From Barriers to Solutions: Investigating and Prosecuting Human Trafficking
Presented by Jennifer Gentile Long, Director, AEquitas, and Colleen Owens, Research Associate, Urban Institute
Human trafficking thrives in rural, suburban, and urban jurisdictions across the country because it is routinely undetected, overlooked or misidentified. The common misconception that “we don’t have human trafficking in our jurisdiction” leads many criminal justice system professionals to fail to recognize common indicators of human trafficking. Further, a lack of coordination between the criminal justice system and community-based programs results in a lack of victim identification and offender accountability. While our ability to identify offenders and victims has improved, there are still significant gaps in the justice system’s response to human trafficking.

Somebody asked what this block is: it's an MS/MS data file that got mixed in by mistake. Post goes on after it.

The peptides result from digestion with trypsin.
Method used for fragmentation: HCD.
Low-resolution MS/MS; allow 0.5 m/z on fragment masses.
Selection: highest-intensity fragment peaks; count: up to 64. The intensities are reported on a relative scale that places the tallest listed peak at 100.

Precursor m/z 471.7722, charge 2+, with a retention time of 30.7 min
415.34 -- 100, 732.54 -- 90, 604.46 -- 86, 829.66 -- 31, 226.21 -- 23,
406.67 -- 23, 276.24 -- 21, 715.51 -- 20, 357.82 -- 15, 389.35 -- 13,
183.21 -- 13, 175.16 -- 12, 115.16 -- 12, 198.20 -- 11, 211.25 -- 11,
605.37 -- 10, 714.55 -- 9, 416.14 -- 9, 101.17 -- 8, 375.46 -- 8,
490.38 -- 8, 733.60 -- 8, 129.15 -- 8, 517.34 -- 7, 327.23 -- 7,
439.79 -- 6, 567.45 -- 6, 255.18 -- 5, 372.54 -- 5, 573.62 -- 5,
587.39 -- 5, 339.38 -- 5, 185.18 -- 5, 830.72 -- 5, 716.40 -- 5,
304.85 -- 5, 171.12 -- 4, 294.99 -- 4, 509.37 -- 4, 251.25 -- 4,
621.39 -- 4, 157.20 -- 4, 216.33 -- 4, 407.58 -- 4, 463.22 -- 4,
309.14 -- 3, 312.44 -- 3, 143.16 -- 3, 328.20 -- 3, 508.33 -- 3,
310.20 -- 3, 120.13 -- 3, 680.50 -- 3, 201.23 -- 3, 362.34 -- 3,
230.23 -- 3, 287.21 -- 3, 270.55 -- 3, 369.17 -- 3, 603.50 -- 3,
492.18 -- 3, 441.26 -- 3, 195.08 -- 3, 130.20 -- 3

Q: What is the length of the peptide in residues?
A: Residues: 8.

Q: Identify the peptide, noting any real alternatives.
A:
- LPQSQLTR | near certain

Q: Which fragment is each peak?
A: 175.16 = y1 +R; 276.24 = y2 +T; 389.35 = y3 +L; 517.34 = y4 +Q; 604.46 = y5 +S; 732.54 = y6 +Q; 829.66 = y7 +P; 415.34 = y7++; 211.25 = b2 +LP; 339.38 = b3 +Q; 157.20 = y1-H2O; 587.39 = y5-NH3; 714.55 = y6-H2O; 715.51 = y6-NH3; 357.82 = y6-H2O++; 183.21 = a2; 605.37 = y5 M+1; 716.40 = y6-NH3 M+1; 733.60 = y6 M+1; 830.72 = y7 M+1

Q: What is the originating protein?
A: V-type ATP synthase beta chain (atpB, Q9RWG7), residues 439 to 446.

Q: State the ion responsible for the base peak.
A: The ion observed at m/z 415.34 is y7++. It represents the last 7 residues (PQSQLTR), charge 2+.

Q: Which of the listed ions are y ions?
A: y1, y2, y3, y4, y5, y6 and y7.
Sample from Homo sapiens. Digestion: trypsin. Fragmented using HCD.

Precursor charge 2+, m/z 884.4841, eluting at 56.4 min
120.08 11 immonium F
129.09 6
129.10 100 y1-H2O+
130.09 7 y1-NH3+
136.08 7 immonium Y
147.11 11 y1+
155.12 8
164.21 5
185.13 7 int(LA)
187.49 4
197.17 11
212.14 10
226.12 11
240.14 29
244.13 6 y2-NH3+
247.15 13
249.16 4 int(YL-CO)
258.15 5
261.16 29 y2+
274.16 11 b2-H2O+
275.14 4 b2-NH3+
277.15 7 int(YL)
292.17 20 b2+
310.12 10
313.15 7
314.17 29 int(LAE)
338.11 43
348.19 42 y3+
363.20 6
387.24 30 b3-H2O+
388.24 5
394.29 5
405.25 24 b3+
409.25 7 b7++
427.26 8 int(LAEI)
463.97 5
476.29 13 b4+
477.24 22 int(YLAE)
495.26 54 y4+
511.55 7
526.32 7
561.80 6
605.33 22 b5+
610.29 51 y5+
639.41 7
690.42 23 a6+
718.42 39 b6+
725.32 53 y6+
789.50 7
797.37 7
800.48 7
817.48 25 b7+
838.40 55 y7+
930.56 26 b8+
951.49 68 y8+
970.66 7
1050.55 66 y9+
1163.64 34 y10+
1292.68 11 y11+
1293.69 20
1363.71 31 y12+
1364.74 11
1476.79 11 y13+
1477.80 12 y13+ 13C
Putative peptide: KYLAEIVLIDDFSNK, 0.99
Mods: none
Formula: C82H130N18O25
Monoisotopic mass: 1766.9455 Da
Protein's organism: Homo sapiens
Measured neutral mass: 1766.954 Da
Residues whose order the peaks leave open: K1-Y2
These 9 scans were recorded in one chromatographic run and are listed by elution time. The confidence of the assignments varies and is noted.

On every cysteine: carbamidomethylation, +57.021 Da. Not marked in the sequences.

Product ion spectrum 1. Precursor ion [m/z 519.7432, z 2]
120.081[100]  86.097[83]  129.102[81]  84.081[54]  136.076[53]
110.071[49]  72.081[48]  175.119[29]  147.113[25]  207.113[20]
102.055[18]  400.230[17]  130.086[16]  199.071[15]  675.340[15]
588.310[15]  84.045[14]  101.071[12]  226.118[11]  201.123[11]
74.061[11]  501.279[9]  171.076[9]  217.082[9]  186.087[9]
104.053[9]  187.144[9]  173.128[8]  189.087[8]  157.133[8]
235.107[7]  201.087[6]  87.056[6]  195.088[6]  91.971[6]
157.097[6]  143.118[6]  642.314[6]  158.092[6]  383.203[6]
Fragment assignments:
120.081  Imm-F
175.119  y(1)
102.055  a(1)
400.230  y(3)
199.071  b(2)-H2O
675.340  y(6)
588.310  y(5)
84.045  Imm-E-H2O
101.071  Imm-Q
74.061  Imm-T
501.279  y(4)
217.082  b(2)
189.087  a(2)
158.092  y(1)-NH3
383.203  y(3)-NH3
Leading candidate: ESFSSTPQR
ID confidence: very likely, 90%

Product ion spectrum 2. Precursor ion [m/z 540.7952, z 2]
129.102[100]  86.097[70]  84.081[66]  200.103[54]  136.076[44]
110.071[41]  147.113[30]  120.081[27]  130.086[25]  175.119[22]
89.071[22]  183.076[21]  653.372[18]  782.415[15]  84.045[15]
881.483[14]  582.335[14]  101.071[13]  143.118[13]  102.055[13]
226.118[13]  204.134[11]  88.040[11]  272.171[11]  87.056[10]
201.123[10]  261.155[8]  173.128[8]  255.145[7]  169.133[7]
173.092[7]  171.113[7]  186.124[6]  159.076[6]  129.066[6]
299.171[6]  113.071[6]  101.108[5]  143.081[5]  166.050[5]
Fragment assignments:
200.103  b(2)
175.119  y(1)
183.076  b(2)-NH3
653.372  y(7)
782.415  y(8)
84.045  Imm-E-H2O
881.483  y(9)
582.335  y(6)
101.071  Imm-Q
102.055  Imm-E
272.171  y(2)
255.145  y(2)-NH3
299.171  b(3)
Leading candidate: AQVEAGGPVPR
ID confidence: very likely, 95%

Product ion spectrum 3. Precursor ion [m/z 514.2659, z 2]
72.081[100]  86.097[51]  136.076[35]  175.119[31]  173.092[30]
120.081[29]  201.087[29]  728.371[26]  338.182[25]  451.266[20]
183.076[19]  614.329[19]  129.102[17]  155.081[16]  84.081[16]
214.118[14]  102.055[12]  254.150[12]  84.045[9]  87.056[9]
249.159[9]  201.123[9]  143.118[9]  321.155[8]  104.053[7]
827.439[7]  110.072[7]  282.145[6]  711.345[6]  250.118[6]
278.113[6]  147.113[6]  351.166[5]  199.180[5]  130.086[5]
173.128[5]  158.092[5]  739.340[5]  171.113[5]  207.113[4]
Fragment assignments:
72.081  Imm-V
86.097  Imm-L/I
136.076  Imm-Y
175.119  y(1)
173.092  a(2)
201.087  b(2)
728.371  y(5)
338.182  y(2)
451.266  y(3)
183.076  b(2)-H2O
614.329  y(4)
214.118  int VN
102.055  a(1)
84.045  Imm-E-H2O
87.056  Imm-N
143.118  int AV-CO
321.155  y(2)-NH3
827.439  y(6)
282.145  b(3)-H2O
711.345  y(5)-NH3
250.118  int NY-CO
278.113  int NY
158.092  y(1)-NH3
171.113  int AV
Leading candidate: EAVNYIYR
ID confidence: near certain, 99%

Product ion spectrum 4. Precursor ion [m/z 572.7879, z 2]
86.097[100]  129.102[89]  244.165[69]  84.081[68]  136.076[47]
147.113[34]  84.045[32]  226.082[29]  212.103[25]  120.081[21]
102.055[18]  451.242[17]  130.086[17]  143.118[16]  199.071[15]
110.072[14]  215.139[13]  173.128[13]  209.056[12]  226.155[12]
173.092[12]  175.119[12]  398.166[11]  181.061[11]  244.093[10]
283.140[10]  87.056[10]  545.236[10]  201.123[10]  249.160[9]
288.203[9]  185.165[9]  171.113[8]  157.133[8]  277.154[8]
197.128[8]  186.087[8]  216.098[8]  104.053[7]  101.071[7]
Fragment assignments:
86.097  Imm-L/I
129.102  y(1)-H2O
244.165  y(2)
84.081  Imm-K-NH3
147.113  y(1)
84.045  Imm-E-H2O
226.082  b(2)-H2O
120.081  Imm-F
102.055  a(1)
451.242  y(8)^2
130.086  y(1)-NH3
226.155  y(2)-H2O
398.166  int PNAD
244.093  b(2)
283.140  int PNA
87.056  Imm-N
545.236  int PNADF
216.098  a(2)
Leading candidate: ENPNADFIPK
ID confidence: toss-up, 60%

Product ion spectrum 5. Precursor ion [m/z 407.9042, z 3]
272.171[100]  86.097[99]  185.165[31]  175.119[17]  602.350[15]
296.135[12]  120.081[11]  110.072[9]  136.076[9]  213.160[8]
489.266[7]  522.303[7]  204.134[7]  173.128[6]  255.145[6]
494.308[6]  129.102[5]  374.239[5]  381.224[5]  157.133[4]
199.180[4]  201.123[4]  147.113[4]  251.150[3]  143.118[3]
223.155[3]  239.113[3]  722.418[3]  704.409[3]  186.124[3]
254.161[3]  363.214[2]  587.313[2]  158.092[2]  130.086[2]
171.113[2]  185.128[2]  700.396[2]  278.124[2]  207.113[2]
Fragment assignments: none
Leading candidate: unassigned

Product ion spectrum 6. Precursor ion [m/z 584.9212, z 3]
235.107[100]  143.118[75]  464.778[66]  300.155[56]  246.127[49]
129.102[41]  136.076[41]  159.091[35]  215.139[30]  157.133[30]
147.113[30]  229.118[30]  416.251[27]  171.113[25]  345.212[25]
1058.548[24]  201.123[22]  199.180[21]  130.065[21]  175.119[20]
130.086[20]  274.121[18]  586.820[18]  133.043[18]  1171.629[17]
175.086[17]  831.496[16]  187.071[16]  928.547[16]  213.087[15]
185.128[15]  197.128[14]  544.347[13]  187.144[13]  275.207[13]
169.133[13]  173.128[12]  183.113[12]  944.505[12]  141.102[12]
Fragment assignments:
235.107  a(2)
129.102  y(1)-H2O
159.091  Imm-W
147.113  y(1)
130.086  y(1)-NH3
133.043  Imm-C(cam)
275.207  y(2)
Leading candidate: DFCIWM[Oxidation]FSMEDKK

In April 2012, researchers from the Urban Institute and Northeastern University released the report, “Identifying Challenges to Improve the Investigation and Prosecution of State and Local Human Trafficking Cases,” highlighting challenges to — and recommendations to improve —human trafficking investigations and prosecutions. The report addresses complex challenges in addition to offering numerous recommendations following an in-depth study that examined twelve jurisdictions across the United States. Click here to read the full report.
This webinar recording highlights key findings from the report and offer solutions for overcoming some of the barriers enhancing victim identification and safety, and increasing offender accountability through the effective investigation and prosecution of human trafficking cases.
Allied justice system professionals including but not limited to prosecutors, law enforcement officers, community-based service providers, medical and mental health practitioners, probation and parole officers, judges, etc. are encouraged to view the recording.
This webinar recording should qualify prosecutors for one and one-half (1.5) hours of continuing legal education credits. Prosecutors are encouraged to contact their state bar association in reference to application requirements and related fees.
Click here to view the recording of the April 5, 2013 webinar.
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